Lately, I’ve heard far too many people scoff at those who love animals or love their pets. And as someone who literally cannot remember a time when I didn’t have at least one pet running around the house, this just grinds my gears.
I’ve heard people chuckle at those who have a deep love of animals, and at worst, I’ve heard the line “animals don’t have souls so they don’t go to heaven” as a way to belittle, condescend, and otherwise deflate the enthusiasm of people who love their pets. I’m not sure if they’re trying to show theological prowess, be authoritative, or are just downright mean-spirited, or what…
But I hear a lot of this from Catholics. Both in person and on Twitter, so… yikes. Let’s just get this out in the open air right now: it’s mean and insensitive to do this, and you aren’t winning any points for yourself or for the Catholic faith by doing that, so please just stop.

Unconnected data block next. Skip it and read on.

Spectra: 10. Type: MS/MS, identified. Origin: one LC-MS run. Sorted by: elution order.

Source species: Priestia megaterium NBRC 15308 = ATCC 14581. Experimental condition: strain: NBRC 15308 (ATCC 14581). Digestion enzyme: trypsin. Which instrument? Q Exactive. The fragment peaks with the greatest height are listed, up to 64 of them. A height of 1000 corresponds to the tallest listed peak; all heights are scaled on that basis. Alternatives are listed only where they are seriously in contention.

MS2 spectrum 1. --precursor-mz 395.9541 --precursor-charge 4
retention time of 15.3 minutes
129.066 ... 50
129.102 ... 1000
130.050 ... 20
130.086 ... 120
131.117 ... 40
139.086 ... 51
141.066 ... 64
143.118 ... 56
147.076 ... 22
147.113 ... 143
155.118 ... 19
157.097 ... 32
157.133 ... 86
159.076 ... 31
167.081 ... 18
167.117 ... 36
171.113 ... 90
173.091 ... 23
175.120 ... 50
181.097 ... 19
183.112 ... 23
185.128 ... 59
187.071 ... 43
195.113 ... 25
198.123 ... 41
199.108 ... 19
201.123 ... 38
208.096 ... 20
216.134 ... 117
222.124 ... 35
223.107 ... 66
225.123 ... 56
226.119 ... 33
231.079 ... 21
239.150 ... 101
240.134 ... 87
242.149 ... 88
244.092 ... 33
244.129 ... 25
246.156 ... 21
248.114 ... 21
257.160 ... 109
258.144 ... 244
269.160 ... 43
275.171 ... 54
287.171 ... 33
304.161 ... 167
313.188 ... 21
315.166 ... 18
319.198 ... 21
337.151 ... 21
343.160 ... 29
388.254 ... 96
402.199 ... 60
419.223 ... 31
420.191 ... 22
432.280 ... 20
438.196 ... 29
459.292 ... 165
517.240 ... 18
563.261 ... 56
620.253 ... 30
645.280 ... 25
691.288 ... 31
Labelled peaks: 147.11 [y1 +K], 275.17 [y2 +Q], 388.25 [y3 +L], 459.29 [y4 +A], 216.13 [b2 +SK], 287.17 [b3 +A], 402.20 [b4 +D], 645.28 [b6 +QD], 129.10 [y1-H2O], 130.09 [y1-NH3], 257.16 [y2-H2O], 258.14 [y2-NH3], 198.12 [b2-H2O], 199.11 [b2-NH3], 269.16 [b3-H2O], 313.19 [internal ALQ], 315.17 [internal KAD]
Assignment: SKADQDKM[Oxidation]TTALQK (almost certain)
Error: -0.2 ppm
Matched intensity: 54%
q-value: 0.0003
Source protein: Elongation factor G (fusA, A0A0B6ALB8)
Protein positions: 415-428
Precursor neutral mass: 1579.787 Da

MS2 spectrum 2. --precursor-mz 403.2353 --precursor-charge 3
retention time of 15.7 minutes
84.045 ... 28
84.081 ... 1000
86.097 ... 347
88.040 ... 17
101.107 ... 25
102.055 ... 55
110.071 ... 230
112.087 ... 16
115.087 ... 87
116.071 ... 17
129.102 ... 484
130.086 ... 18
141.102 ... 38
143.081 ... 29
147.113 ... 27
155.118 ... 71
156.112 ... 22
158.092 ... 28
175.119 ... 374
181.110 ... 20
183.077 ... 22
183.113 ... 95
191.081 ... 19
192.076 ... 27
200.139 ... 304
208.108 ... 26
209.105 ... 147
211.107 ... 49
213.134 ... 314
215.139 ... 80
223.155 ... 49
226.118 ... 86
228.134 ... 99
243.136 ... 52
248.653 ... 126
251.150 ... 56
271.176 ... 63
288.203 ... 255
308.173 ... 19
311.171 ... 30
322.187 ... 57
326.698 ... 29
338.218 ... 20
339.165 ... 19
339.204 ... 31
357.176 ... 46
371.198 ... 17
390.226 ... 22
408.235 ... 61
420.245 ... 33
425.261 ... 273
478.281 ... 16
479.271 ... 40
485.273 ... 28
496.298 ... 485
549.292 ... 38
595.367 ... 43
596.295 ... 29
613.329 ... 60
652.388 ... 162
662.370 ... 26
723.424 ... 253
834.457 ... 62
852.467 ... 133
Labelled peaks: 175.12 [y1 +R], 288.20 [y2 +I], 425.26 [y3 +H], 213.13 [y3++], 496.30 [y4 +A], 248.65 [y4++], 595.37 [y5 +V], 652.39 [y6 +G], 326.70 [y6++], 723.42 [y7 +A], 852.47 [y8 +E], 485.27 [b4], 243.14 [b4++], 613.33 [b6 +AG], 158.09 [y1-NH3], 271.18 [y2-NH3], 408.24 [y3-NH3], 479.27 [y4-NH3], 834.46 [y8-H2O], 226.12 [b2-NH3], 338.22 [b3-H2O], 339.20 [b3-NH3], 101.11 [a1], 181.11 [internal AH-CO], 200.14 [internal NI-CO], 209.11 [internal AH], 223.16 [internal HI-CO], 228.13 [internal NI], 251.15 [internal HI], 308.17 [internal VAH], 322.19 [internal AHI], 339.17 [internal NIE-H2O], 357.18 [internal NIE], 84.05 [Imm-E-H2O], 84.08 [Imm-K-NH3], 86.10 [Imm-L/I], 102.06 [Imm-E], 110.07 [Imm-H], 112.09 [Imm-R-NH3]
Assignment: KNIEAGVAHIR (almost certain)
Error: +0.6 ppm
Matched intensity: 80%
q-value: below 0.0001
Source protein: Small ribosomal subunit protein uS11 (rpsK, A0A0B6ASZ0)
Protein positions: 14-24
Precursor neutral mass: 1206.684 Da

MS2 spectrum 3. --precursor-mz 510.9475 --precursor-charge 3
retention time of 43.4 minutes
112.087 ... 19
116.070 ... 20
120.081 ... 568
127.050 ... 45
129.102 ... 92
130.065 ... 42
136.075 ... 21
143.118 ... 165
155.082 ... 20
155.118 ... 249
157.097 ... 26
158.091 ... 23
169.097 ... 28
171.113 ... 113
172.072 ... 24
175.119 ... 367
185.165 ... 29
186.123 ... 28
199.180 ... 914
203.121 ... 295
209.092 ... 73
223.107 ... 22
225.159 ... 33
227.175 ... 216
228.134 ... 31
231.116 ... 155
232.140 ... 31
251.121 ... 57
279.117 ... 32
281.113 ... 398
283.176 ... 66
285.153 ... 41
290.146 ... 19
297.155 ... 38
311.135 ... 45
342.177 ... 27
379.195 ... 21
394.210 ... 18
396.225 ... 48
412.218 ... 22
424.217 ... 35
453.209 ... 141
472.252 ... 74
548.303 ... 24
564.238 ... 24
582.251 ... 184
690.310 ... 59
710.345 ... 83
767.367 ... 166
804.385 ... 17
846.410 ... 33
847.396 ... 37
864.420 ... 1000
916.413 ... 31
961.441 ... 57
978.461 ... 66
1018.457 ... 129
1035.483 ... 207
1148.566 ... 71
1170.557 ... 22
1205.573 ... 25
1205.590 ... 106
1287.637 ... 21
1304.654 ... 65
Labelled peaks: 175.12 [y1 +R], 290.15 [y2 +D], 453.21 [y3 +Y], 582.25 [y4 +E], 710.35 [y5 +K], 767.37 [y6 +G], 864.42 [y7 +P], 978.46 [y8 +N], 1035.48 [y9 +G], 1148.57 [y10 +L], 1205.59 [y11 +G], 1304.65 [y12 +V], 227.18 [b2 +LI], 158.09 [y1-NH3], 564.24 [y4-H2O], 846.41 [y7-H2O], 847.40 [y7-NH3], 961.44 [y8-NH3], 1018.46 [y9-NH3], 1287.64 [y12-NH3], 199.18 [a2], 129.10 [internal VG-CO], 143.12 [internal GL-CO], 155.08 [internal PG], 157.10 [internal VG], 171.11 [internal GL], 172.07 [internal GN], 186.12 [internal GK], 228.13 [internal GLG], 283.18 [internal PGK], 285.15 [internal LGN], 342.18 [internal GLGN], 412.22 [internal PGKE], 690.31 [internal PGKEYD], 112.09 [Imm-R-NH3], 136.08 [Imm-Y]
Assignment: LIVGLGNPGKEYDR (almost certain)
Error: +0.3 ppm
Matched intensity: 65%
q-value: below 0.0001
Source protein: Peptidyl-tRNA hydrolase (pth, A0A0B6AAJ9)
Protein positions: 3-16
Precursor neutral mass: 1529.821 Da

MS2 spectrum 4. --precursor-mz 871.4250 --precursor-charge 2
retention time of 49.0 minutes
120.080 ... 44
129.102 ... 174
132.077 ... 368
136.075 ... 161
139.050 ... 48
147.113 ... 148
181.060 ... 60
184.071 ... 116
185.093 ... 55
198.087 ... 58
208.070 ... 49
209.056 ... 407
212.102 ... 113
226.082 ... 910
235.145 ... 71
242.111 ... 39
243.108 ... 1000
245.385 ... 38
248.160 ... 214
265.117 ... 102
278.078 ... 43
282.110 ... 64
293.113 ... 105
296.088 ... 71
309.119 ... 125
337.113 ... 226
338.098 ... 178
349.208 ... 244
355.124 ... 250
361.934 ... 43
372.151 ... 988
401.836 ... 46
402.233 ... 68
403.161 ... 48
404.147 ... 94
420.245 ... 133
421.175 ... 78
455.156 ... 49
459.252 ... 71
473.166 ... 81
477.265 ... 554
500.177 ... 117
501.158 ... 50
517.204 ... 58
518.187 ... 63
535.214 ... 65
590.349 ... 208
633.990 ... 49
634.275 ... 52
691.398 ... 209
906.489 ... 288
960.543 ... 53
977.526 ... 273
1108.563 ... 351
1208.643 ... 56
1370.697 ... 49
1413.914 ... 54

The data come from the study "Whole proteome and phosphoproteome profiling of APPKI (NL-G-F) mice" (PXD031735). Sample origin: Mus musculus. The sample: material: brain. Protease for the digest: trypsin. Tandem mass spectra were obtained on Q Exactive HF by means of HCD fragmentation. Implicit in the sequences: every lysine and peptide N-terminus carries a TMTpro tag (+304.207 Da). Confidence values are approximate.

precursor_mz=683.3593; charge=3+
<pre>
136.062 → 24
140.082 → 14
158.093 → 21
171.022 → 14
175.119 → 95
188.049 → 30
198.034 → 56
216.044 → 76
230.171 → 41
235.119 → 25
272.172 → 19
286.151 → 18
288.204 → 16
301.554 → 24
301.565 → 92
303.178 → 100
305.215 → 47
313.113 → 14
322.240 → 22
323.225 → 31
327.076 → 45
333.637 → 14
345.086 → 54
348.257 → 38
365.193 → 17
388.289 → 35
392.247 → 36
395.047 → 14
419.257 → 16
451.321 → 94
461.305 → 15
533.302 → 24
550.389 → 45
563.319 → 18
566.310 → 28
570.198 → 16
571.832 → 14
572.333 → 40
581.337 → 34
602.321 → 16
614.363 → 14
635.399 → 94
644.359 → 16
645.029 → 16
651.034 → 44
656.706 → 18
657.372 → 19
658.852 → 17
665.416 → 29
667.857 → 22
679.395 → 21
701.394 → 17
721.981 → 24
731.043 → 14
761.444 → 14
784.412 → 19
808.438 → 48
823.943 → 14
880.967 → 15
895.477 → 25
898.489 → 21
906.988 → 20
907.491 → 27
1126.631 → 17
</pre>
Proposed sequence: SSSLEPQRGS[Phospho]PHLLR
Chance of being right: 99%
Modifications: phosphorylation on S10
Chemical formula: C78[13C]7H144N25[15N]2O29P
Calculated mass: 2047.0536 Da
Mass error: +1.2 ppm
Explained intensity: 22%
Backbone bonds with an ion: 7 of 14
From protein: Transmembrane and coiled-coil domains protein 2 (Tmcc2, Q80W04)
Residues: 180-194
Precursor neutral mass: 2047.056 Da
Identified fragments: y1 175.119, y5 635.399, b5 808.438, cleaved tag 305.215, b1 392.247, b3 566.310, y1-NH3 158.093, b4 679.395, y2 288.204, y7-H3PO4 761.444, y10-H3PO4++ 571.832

I’m not here to argue for or against the eternal salvation of animals, but rather to point out to the naysayers and the haters that pets can be incredibly good and beneficial for one’s soul.
FUR BABIES DON’T = HUMAN BABIES
Let me be charitable and say that many of the folks like those mentioned above are pushing back against a culture that saves dogs from the streets, but at the same time promotes the abortion of unborn children. The dignity of the human person CANNOT be understated and should NOT be placed beneath animals in any capacity. This should be obvious, and I guarantee you that most if not all Catholics would agree.
This is something the secular culture needs to understand and work on. If the culture is one that can easily discard human life through abortion, then how can we ever expect animals to be treated with respect and not abused and neglected?!